Technology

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3 Comments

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3 responses to “Technology

  1. stewartparker

    Everyone in my office has an i-phone. Everyone but me, that is.

    “But it’s so convenient,” they say. “I don’t know what I’d do without it.” “I feel so connected.”

    Here’s my question: why do you want to be that connected?

    In my lifetime, we have gone from super-computers the size of football fields to laptops you can practically fit in your pocket. A telephone used to be something that had to be plugged into the wall, and if you wanted to talk anywhere other than the five-foot radius immediately surrounding the phone’s base, you had to invest in an extension cord (we had one that, I swear, must have been 50 feet long; I would stretch it from my parents’ room, down the hall, and under my closed door with regularity. Of course that meant that my mom could hang up the phone, from her room 50 feet away, and there wasn’t a thing I could do about it. But that just added to the excitement).

    Everyone has a personal computer now, but even that is not enough. You have to be able to log in, plug in, be connected, all the time. From wherever you are. No matter what you are doing.

    Now I have a cell phone (hey, we all do), but that doesn’t mean I have to like it. I miss the days of busy signals and endless ringing. I miss the days of being able to walk out the door and, if you caught me, fine, but if not, you were just going to have to call back. Or not. I’d never know.

    E-mails are fine, but I miss letters.

    And most of all, I miss human interaction.

    They argue convenience, and I can see that. If you’re lost, there are maps, if you need a phone number, you can look it up. But let’s face it, 95% of the time these things are being used for gaming, mindless surfing, senseless messaging, wasting time, tuning out, and ignoring reality. Ignoring life.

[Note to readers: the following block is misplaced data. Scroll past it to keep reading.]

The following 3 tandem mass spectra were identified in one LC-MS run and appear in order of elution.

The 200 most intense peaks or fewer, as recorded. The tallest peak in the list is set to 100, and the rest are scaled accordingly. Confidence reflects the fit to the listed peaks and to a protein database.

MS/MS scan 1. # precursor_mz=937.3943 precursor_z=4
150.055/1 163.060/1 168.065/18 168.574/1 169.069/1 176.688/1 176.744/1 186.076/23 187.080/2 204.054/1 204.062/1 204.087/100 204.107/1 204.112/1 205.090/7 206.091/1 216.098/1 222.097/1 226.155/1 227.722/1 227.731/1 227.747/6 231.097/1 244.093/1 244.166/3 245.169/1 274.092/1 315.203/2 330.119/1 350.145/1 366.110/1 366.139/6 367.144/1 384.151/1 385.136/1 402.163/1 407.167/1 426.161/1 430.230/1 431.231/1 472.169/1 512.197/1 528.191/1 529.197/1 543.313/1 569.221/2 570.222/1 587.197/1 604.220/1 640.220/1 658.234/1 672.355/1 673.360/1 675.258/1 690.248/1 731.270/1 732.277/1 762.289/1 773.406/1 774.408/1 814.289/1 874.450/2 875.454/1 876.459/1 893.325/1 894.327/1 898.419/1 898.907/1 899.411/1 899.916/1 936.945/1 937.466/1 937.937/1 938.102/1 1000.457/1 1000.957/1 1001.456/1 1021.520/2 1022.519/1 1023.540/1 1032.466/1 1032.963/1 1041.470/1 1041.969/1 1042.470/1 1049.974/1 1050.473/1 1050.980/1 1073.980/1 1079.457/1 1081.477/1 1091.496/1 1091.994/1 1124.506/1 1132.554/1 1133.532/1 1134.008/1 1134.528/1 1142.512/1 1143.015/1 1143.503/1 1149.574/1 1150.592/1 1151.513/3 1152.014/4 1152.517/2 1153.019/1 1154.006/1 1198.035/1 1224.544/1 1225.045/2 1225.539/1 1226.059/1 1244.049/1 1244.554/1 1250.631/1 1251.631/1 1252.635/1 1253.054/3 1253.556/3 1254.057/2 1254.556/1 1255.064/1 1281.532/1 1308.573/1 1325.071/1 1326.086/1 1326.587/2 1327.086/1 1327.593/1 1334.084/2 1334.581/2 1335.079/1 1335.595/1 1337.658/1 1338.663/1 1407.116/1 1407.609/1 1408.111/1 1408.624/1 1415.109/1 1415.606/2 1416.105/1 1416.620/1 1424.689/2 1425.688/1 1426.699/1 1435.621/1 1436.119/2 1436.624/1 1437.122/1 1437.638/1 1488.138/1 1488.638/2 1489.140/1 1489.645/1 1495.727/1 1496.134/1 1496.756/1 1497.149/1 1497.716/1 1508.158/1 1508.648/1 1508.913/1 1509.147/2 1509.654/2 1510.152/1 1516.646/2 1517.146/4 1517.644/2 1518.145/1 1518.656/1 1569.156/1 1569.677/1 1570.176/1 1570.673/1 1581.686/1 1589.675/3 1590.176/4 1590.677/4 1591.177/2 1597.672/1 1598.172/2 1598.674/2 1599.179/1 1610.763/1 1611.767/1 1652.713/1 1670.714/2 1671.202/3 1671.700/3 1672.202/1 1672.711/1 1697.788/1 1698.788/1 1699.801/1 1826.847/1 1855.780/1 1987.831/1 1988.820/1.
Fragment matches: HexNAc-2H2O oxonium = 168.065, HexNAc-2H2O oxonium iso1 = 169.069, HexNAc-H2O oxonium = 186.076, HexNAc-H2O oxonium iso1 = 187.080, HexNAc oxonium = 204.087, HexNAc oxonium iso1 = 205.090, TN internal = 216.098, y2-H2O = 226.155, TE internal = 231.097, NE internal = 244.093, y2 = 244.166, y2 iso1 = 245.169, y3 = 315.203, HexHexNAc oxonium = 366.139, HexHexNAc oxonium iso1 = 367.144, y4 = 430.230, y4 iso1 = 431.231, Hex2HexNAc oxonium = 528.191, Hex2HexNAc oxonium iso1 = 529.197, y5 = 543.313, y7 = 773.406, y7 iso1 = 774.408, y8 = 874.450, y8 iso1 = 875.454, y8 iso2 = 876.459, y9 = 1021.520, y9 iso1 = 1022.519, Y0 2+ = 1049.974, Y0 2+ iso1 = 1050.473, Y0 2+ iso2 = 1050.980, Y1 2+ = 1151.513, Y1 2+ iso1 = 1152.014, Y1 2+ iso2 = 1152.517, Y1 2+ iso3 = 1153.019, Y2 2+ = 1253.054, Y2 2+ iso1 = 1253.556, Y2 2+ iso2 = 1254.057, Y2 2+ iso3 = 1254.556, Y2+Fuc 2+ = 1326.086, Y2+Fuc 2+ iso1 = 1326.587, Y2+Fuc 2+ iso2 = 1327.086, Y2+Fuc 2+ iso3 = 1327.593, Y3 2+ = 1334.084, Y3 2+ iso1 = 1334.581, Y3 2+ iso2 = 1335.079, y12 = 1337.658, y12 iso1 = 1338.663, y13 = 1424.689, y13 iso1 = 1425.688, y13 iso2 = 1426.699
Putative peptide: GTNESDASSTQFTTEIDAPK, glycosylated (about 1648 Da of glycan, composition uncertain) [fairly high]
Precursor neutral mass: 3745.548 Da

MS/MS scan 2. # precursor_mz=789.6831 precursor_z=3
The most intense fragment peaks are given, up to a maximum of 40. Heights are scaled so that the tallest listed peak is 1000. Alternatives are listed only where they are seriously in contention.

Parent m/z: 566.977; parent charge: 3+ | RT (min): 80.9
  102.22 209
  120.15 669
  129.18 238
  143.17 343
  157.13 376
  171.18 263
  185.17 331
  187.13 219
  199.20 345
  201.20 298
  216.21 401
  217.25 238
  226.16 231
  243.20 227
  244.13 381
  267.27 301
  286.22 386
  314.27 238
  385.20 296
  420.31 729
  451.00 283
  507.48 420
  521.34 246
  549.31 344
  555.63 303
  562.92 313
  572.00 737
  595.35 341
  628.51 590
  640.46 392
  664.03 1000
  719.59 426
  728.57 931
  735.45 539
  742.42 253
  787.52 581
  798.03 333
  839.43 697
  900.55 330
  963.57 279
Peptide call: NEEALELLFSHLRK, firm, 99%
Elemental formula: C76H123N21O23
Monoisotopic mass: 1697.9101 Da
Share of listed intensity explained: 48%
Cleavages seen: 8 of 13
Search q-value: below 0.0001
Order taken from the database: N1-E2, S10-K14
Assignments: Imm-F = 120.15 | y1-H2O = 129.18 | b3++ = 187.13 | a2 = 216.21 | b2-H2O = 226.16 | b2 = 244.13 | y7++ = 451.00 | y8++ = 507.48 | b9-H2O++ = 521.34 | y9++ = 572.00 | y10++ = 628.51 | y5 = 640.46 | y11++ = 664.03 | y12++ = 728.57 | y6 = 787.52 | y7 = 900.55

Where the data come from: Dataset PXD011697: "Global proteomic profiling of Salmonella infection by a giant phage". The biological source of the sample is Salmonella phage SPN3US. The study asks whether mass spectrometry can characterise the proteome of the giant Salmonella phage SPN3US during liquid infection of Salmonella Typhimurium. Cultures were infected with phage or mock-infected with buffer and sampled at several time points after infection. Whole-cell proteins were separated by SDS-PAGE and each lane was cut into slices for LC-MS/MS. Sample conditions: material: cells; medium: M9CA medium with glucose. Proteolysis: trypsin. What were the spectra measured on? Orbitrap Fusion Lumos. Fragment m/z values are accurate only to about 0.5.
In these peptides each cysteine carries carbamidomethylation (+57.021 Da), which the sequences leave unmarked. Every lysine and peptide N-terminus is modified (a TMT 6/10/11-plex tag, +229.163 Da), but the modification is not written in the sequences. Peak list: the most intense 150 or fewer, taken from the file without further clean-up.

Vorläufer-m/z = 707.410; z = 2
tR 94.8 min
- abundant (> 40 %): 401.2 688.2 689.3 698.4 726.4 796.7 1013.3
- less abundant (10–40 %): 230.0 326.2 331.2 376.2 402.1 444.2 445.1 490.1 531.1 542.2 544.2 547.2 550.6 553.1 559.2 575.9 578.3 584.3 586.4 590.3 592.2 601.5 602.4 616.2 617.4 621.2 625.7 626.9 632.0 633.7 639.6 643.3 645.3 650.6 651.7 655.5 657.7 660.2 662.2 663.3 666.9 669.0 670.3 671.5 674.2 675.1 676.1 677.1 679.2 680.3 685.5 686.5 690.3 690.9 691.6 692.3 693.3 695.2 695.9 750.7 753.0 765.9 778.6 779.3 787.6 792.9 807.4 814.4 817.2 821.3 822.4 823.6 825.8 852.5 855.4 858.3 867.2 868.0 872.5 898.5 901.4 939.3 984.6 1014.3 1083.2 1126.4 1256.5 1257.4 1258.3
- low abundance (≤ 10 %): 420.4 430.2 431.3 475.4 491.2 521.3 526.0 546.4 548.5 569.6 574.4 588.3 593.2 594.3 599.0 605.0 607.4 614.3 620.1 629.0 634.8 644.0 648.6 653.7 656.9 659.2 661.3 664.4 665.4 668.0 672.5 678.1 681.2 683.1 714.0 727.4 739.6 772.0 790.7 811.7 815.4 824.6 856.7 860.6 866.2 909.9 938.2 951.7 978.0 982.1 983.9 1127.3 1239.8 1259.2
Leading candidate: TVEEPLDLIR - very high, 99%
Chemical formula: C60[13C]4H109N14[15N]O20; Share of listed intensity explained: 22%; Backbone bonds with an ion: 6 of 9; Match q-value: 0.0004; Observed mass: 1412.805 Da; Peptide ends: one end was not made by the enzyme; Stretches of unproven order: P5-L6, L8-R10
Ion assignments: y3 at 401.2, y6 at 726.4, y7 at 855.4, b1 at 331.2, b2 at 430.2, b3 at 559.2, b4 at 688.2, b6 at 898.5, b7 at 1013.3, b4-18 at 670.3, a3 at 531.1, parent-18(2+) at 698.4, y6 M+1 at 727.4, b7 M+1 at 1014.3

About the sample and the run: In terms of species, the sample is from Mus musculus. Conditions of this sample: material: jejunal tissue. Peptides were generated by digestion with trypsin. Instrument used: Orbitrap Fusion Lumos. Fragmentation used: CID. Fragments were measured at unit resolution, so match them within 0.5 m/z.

Whatever happened to human interaction?

    It used to be that if you got lost, you asked directions. If you needed a number, you borrowed a phone book, or called someone who had it. Now you can go through your whole day, without saying a word, without sharing a smile, the means to virtually fulfill your every need literally in the palm of your hand. But what about actual fulfillment? What about tangible reality?

    They are talking about increasing our telephone stipend at work so we can all have an i-phone (since they all have them already, I think what they really mean is they want to increase the stipend so they can actually afford what they already have). Then we can all be connected. I especially don’t want work to be able to get a hold of me, through mulitple media, 24 hours a day, 7 days a week. When I leave at 5, especially on Friday, I want to disconnect. I want to be unreachable. I might as well be in Siberia as far as they are concerned.

    And when I talk to someone, I want to talk to them. Look into their eyes. Smell their perfume. Maybe even casually touch their hand or brush against their arm.

    I know that all this “resistance to change” makes me seem very old and outmoded. For wanting to be able to actually get away from work. And actually enjoy quality human interaction with people I care about.

    Call me crazy, but I think technology sucks!

  2. Surly Temple

    My modem crapped out last week. After a scintillating conversation with a representative, they are sending me a new one. Some time around Wednesday is when they will ship it. In the interim, I have no internet, and suddenly I realize that without technology I am a complete cripple and my love/hate relationship is being redefined. There is nothing I can do. I can’t find recipes to try, I don’t know what’s coming up on PBS, I can’t order a book on Amazon, I can’t check the status on stuff I’ve already ordered, I can’t even check people’s stupid updates on Facebook. Held hostage by my inability to facelessly connect with complete strangers and/or people with whom I went to grade school and with whom I have not spoken in person in those intervening 25 years, I am being forced to wade through the pile of books by my bed. Which is not a bad thing, truth be told. What I REALLY need to do is sort through the ones IN my bed, and get through those first. Then maybe I’d have more room and emerge in the morning rosy, wrinkled, but with fewer bruises from sharp corners on hardbacks.

  3. bed of lamb 666

    Technology,
    Talkin’ ‘bout you and me,
    It’s our effigy
    This technology

    Technology
    Reverse psychology
    Foolin’ you and me
    This technology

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